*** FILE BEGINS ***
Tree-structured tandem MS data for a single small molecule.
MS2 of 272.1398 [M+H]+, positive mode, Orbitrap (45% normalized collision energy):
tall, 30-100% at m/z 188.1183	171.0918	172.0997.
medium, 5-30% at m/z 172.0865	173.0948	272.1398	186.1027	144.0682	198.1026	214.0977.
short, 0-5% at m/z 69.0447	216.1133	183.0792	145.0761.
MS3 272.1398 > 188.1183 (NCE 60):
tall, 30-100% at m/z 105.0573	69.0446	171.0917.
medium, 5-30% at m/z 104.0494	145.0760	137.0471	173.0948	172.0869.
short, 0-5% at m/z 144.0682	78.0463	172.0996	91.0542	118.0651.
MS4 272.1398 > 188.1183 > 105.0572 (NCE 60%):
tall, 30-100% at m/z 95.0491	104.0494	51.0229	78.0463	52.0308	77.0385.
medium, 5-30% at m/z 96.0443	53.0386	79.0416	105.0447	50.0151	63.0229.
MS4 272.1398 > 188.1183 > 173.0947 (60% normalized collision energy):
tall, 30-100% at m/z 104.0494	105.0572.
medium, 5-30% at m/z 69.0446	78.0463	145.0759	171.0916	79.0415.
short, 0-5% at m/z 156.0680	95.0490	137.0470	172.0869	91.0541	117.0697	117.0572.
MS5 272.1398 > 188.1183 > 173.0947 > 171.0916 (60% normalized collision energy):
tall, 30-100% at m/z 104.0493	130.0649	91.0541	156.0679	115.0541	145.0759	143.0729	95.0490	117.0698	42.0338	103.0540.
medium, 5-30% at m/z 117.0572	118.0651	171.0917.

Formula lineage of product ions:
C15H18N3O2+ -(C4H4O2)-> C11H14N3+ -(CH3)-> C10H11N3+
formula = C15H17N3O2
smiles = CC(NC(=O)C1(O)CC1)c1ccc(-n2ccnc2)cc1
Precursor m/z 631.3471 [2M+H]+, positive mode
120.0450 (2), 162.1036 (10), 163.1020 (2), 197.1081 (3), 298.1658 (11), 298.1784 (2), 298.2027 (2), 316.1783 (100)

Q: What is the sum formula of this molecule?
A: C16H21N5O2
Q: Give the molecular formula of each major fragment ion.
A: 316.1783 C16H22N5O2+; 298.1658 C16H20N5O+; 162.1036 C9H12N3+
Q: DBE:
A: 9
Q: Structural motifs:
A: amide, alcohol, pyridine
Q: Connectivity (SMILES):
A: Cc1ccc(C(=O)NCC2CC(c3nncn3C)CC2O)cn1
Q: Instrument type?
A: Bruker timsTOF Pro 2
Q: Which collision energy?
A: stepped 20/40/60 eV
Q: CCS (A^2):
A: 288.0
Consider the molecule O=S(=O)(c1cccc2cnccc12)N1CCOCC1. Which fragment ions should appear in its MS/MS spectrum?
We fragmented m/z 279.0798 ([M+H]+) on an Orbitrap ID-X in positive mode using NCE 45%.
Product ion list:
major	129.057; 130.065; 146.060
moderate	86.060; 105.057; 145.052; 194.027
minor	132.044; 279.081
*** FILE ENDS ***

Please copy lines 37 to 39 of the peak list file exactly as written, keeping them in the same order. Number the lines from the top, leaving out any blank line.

A: Bruker timsTOF Pro 2
Q: Which collision energy?
A: stepped 20/40/60 eV